The ED as the primary source of hospital admission for older (but not younger) adults.

Link to article at PubMed

Related Articles

The ED as the primary source of hospital admission for older (but not younger) adults.

Am J Emerg Med. 2015 May 30;

Authors: Greenwald PW, Estevez RM, Clark S, Stern ME, Rosen T, Flomenbaum N

INTRODUCTION: The elderly population in the United States is growing. This age shift has important implications for emergency departments (EDs), which currently account for more than 50% of inpatient hospitalizations. Our objective was to compare the percentage of inpatient admissions starting in the ED between elderly and younger patients.
METHODS: We conducted a retrospective analysis using the National Hospital Discharge Survey. Source of admission to the hospital was evaluated for years 2003 to 2009. Total admissions from the ED and trends over time were analyzed for the following age groups: 22 to 64, 65 to 74, 75 to 84, and 85+ years old. Likelihood of having been admitted from the ED was evaluated with logistic regression.
RESULTS: A total of 1.7 million survey visits representing 216 million adult hospitalizations were analyzed. A total of 93 million (43.2%) were among patients 65 years and older. The ED was the source of admission for 57.3% of patients 65 years and older and 44.4% of patients 64 years and younger (95% confidence interval difference, 12.97%-13.00%). By 2009, more than 75% of nonelective admissions for patients 85 years and older were through the ED. There was a linear relationship between age and the ED as the source of admission, the odds increasing by 2.9% per year (95% confidence interval, 1.029-1.029) for each year beyond age 65 years.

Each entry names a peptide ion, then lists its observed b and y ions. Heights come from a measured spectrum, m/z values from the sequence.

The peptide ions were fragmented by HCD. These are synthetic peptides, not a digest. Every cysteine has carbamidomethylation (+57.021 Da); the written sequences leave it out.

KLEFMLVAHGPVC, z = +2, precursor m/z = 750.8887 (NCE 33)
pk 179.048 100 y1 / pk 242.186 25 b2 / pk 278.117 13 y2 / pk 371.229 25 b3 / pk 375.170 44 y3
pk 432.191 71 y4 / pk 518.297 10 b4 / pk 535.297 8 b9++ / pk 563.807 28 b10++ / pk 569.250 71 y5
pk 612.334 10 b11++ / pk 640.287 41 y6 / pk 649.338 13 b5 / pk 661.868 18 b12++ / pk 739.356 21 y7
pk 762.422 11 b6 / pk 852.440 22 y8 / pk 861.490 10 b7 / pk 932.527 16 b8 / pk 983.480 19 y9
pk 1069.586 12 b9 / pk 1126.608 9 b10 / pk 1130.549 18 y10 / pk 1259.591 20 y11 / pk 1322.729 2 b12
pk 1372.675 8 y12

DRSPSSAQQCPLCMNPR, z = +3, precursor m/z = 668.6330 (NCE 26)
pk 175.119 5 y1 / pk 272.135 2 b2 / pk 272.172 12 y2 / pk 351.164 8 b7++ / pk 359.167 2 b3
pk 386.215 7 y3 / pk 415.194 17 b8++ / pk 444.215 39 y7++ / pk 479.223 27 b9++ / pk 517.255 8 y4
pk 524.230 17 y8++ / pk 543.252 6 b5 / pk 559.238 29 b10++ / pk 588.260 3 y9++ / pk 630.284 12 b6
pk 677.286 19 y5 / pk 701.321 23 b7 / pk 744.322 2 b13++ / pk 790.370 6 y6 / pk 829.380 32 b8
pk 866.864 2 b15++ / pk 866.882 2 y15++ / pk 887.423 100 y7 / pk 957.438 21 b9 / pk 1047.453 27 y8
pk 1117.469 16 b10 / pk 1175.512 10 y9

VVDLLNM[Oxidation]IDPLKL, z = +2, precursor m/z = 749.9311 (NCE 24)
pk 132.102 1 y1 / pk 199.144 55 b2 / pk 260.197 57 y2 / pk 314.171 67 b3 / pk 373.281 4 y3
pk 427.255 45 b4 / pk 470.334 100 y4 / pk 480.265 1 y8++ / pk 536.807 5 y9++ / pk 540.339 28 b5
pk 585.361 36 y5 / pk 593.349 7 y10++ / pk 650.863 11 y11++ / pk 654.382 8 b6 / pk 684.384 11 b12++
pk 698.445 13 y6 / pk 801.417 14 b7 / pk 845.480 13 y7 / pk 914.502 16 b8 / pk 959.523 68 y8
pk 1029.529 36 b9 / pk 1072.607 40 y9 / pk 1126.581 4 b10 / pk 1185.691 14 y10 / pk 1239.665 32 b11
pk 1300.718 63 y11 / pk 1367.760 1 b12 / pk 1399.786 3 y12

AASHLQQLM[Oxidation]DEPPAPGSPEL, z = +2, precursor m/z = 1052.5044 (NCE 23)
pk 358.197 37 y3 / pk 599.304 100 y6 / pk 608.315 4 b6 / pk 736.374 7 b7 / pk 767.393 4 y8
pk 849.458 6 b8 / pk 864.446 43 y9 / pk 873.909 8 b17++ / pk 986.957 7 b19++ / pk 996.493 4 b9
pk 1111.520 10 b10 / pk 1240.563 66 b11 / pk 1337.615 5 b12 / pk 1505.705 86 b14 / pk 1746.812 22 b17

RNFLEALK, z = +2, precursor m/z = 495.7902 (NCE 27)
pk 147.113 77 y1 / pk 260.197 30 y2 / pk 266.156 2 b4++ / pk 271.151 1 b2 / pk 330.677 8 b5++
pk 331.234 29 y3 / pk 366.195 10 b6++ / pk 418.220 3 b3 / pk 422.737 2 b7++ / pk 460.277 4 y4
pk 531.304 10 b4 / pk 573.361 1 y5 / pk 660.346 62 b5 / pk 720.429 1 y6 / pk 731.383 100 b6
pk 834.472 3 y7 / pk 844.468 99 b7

CONCLUSION: Emergency departments are increasingly used as the gateway for hospital admission for older adults. An aging US population may increase the effect of this trend, a prospect that should be planned for. From the patient perspective, barriers to care contributing to the age-based discrepancy in the use of the ED as source of admission should be investigated.

PMID: 27037128 [PubMed - as supplied by publisher]

Leave a Reply

Your email address will not be published. Required fields are marked *